Epitaph Road - David Patneaude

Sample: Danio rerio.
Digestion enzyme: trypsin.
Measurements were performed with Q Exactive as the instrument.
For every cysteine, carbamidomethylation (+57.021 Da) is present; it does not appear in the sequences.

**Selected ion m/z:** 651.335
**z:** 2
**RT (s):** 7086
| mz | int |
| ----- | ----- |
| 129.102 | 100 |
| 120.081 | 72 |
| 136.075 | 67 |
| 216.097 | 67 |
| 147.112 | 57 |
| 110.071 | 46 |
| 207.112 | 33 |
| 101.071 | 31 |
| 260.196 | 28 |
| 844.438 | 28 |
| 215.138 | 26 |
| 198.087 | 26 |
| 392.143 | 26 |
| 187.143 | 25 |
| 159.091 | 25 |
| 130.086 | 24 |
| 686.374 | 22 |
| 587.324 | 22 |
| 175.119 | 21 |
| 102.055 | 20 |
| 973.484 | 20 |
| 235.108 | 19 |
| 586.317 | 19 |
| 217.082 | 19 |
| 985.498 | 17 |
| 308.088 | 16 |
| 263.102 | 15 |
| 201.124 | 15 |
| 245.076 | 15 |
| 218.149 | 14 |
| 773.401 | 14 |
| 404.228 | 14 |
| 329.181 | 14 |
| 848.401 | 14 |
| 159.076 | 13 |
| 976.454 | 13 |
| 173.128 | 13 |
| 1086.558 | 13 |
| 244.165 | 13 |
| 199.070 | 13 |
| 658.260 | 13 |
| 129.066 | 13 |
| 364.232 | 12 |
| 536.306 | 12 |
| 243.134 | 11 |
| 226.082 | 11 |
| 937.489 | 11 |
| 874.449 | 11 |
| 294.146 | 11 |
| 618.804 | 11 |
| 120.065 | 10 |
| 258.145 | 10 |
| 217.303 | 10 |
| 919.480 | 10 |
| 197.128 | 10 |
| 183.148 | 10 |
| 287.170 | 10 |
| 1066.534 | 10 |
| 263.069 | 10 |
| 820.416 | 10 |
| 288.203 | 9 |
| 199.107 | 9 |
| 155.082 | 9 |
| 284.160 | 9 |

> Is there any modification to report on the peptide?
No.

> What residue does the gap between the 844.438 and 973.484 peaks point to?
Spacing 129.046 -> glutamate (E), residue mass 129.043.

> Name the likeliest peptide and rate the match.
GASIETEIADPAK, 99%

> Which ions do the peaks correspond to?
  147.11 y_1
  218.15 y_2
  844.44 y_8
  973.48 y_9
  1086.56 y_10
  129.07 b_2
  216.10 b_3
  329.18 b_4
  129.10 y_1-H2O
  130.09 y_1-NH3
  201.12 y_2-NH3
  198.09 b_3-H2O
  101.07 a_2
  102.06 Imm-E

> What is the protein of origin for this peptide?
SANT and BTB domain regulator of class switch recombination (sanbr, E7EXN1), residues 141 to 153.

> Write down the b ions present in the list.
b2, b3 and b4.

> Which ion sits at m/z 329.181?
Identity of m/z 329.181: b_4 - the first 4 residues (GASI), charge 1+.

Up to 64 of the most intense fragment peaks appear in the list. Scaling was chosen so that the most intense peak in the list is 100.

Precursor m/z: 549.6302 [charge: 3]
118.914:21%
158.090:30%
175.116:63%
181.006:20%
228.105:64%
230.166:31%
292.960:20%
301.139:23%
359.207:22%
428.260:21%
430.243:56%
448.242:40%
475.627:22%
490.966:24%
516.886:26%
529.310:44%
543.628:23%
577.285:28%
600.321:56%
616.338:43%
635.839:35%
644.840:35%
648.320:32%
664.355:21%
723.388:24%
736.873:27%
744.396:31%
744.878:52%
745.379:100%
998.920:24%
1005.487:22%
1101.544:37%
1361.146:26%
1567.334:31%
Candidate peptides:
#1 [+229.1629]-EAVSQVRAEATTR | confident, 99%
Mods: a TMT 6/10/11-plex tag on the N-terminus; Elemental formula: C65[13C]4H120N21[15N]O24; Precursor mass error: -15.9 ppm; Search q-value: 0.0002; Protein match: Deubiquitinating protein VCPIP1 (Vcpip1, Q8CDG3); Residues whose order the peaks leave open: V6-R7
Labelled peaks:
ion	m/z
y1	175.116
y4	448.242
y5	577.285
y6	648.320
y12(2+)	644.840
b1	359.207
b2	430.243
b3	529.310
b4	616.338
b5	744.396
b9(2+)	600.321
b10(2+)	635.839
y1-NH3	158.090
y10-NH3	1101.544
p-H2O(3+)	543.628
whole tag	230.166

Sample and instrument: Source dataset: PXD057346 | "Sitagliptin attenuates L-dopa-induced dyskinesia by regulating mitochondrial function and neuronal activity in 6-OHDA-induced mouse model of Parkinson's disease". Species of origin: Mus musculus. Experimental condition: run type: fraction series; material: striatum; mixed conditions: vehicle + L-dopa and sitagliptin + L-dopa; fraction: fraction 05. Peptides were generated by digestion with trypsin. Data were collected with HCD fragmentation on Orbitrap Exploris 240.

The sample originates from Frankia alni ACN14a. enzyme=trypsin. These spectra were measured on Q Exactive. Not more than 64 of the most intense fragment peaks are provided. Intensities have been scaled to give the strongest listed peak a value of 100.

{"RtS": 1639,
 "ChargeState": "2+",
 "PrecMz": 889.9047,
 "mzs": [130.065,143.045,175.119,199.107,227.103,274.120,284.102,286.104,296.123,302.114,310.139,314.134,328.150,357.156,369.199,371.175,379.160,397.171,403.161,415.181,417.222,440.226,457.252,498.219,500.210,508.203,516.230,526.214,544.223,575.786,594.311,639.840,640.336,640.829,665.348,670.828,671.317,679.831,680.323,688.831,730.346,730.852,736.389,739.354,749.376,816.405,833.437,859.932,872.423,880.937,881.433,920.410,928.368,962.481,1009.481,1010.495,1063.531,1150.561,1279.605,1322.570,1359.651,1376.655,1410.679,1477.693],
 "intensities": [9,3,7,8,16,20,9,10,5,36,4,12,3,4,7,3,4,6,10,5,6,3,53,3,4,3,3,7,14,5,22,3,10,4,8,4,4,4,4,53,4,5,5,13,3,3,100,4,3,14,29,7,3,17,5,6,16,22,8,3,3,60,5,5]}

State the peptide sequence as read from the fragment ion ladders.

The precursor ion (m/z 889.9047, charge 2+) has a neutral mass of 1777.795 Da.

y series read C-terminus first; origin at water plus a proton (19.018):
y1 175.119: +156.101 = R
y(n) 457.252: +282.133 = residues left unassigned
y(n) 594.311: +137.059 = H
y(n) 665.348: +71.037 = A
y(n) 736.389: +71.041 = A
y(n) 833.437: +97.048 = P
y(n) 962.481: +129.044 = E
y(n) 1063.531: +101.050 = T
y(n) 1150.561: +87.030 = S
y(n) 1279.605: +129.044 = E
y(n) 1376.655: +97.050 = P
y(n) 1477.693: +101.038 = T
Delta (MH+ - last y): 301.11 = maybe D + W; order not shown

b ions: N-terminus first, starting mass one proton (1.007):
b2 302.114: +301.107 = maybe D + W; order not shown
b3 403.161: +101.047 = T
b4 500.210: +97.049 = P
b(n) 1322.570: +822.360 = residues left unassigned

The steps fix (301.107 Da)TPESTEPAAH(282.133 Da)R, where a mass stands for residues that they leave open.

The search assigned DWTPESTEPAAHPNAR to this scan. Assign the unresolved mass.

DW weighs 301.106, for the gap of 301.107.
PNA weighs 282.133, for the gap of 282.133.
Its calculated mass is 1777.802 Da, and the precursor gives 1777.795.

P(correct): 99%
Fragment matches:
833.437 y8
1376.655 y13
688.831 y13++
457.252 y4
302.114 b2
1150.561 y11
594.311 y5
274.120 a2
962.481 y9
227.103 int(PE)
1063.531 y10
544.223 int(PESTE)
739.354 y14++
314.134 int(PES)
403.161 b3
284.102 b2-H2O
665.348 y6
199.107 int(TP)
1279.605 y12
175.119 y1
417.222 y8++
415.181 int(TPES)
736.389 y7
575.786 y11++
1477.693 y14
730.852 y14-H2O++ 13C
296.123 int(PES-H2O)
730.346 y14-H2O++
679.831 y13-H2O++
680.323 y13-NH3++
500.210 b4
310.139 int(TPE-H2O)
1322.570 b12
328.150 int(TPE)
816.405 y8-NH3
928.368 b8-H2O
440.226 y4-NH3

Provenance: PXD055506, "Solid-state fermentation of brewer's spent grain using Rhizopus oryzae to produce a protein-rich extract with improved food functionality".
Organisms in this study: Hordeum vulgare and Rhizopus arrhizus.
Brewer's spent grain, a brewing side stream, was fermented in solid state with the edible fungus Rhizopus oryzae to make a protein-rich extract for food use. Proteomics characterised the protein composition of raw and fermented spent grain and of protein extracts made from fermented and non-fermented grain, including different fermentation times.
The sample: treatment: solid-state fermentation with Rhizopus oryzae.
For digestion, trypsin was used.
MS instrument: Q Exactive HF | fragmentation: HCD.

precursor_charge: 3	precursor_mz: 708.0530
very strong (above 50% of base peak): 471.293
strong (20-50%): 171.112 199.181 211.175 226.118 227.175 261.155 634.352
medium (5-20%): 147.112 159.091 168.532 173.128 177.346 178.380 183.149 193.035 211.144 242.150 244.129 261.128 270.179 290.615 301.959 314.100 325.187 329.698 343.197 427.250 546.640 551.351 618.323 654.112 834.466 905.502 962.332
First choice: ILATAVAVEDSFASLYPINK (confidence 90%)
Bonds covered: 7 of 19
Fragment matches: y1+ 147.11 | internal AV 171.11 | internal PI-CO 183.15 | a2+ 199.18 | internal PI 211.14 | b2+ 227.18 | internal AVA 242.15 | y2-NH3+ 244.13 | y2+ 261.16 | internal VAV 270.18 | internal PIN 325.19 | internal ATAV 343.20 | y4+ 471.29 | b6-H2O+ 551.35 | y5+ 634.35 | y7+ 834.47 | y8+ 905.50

It’s been thirty years since the first plague swept through the world, killing the majority of the males on the planet. Being the only ones left to put the world back together, the women become the leaders of the world and the people with the most influence in society. Women make up 97% of the population. In the world they create, crime goes down, prisons empty, and the world becomes a more peaceful place to live. It is clear the men didn’t know what they were doing and because of that, the ones that are left don’t have many opportunities. The best and the brightest men can only hope for a chance at a non-threatening career like teacher, doctor, actor, or salesman.The new government leaders (all women) decided only 5% of the population should be male. In order to ensure this, men were sterilized unless they passed the most rigorous of educational tests or trials. Most babies were created in test tubes or by articifical insemination.Kellen, a fourteen-year-old boy, is the son of one of the lucky few men granted the right to conceive a child naturally. His mother, a high ranking official with the PAC (Population Apportionment Council), at one time, loved his father, but since he’d left the Seattle area to be a loner in the hinterlands, her number one priority has become her work. Kellen dreams of going to live with his father, Charlie, and working with him on a fishing boat.Up until now, Kellen’s life has been pretty easy and sheltered. It isn’t until he overhears some confidential information between his mother and the leader of PAC that he starts putting the pieces of history together. With the help of two brave girls, Kellen sets out on the adventure of a lifetime. He risks death in an attempt to save people in the hinterland. Will he reach them in time?I wanted EPITAPH ROAD to be better than it was. It was okay, but not fantastic. I was so excited when the hype stated it was a along the same lines as HUNGER GAMES and GONE. For fans of dystopian literature, this is definitely one to pick up. I just wanted more . Each chapter begins with an epitaph written for one of the victims of the plague by a loved one. Those didn’t do anything for me. The author seems to have left the story open for a sequel and I can see a rebellion brewing (like HUNGER GAMES) so I’ll be interested to read it when it comes out.